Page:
6. Credits—to cite all the original futurist books with the zaum poems and to credit the artists and poets who made them

Step Two: Be Honest about How, and Where, People Might Find Your Digital “Thing”

We knew what our digital “thing” should contain, but what shape should it take? How would the target audience find it? Who was the audience, exactly?

To gain clarity, I developed personas for our proposed target audiences, with simple use-case scenarios and user flowcharts for each. Alexandra was an emerging scholar and a digital native who spends a lot of time researching and communicating online; Victor, a mid-career scholar, was an associate professor of Russian at San Francisco State University; and Omar was a self-taught artist who recently began to perform at poetry slams.

Findability was another important consideration. For the digital project to be successful, it needed to exist independently of—and work in conjunction with—the printed book. It needed to include enough context about Nancy’s book and the subject matter—futurist book art and zaum poetry—to be enjoyable and understandable on its own, and it needed to be findable and shareable online for our target audiences (and others) interested in the subject matter but unaware of the existence of the print book. Anyone searching online who was even remotely curious about Slavic languages, avant-garde poetry, sound poetry, or Russian literature should stumble across our digital project. Moreover, it needed to be compelling enough to lure the book’s readers from the physical world to the virtual one.

Overhead view of a set of Russian nesting dolls with the top halves removed, showing the smallest doll within

Russian nesting dolls. Photo: © BrokenSphere / Wikimedia Commons. Licensed under a Creative Commons Attribution-Share Alike 3.0 Unported license. Source: Wikimedia Commons

The build-it-and-they-will-come model that worked for Kevin Costner in a fantasy sports film is not a viable option for lone websites, apps, or videos on obscure scholarly topics. Add to this the possibility that not all of the book’s readers will bother to leap into the virtual realm, and my concern was that we’d be left with an audience that resembles a set of Russian nesting dolls: a niche within a niche within a niche, in which the digital audience would be as small as the tiny babushka doll at the center.

Here’s where the initial idea for video came in. A video seemed like a good fit because it’s relatively easy to promote video online. YouTube is the second-largest search engine in the world, processing over three billion searches a month; and because it presents users with suggested videos to watch based on their interests, the possibility of catching the attention of interested parties is greatly increased.

I carefully examined how each persona I had created—Alexandra, Victor, and Omar—would find and use such a video. And then I started the development process.

Step Three: Develop a Failed Video Prototype

Now the real fun began. I literally went to the drawing board, cutting out images and pasting them on large sheets of paper, drawing lines from one to the other to visualize connections, and fooling around in InDesign to come up with ways of presenting all the requisite elements in a legible, intelligible, and interesting format.

I decided to mock up a few of the poems into a test video, without any professionally designed elements. I knew that eventually I’d need to solicit help from a designer and possibly a video editor. But first I would make a few video samples.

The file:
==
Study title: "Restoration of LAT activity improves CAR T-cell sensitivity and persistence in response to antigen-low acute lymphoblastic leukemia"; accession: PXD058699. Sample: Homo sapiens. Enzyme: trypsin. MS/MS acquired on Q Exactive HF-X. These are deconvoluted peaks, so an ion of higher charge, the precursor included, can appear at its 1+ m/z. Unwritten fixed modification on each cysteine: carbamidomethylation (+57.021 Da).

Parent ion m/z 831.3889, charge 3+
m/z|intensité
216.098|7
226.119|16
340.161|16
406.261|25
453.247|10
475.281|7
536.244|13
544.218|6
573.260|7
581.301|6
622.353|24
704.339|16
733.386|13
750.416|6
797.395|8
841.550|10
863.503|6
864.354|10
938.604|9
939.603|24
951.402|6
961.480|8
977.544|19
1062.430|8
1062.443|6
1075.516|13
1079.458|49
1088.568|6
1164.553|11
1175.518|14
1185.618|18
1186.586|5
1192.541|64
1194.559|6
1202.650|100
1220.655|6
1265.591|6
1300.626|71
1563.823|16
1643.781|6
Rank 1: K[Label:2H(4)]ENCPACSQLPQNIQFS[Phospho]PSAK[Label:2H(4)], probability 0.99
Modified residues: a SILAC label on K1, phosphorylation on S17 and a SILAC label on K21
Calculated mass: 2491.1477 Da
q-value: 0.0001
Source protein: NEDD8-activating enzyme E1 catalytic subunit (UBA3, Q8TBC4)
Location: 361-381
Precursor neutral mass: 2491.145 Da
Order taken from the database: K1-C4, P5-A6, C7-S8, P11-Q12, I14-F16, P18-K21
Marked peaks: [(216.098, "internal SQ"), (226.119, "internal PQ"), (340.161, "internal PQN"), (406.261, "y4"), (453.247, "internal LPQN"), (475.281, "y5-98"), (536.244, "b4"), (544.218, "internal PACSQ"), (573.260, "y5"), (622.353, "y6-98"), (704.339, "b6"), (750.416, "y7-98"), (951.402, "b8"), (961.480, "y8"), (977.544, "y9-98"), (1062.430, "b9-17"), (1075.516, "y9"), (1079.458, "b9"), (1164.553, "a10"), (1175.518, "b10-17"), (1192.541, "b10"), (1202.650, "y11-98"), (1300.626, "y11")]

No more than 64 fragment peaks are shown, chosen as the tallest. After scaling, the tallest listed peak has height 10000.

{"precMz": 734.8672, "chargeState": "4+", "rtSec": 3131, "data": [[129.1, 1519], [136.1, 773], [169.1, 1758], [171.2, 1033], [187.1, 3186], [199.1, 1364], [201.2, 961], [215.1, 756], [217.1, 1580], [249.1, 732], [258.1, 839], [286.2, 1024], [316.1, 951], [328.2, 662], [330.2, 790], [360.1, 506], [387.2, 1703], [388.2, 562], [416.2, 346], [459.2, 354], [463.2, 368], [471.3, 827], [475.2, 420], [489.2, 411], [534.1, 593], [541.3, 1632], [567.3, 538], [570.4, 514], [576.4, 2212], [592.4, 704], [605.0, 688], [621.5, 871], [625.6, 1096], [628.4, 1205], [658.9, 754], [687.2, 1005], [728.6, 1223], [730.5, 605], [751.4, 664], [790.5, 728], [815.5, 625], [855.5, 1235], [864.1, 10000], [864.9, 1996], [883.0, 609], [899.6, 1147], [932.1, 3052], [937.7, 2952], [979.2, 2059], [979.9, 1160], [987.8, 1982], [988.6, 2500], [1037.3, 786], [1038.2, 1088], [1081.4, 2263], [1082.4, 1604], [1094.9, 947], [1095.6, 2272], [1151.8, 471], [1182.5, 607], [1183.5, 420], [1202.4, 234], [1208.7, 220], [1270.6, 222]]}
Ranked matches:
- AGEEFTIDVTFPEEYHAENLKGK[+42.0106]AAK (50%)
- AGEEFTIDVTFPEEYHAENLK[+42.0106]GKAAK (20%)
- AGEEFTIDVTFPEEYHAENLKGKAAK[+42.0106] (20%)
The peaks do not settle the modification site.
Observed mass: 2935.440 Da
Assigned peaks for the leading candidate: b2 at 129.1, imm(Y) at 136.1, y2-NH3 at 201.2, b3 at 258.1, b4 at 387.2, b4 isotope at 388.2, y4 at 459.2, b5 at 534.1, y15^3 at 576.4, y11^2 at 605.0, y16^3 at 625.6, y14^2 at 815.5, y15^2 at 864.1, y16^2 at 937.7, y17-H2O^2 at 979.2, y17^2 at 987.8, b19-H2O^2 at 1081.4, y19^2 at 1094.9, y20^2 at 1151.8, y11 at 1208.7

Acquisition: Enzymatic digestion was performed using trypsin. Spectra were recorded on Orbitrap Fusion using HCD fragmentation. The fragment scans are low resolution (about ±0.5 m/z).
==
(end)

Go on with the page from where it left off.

Looping GIF showing an animation of Russian sound poetry

GIF showing a sample from an early video prototype. The English words at left appeared line by line as the poem was read aloud in the original Russian.

The concept was to show a futurist book spread open on the screen, with the Russian poem on the recto, and use the blank verso to overlay the transliterated text. The transliteration would roll out, karaoke-style, as the audio played so that viewers could follow along. The translation would be presented immediately afterward. Then, once all the poems had been heard and seen, there would be screen or two with all the necessary credits. I also tried showing both texts at once (transliteration and translation), but—even in the few instances where all the text fit—the result was a dizzying experience with too much for the viewer to take in.

This video could have worked. It included all six of the necessary content elements, and I would have made sure that it was aesthetically up to par and that it functioned smoothly. But I had a growing apprehension about the video format: it would trap users in a liner narrative and not allow them freedom to explore the material, without the option to choose what to listen to, read, or see. A viewer might be interested only in the sixth poem, “Tianutkoni,” but she would still have to watch the entire video to get to the poem, and then would have to hit the pause button on the parts she wanted to study. This lack of interactivity bothered me.

Step Four: Recruit a Team

The digital Explodity assignment was supposed to be a small project, one that I could quickly develop on my own. An opportunity to get creative and explore new tools. The institutional resources alloted to the project were low—quite low…as in, just me.

Even though I was flying solo, I felt the project deserved more. I was fascinated by the subject matter; both the poetry and the illustrations appealed to me from the start. They were wonderfully full of contradictions: complex yet stripped-down, bleak and foreboding but also playful and hilarious. At this point I acknowledged that this digital “thing” could not be a video; it had to be interactive. And to make it interactive, I needed a team. So I set out to find collaborators.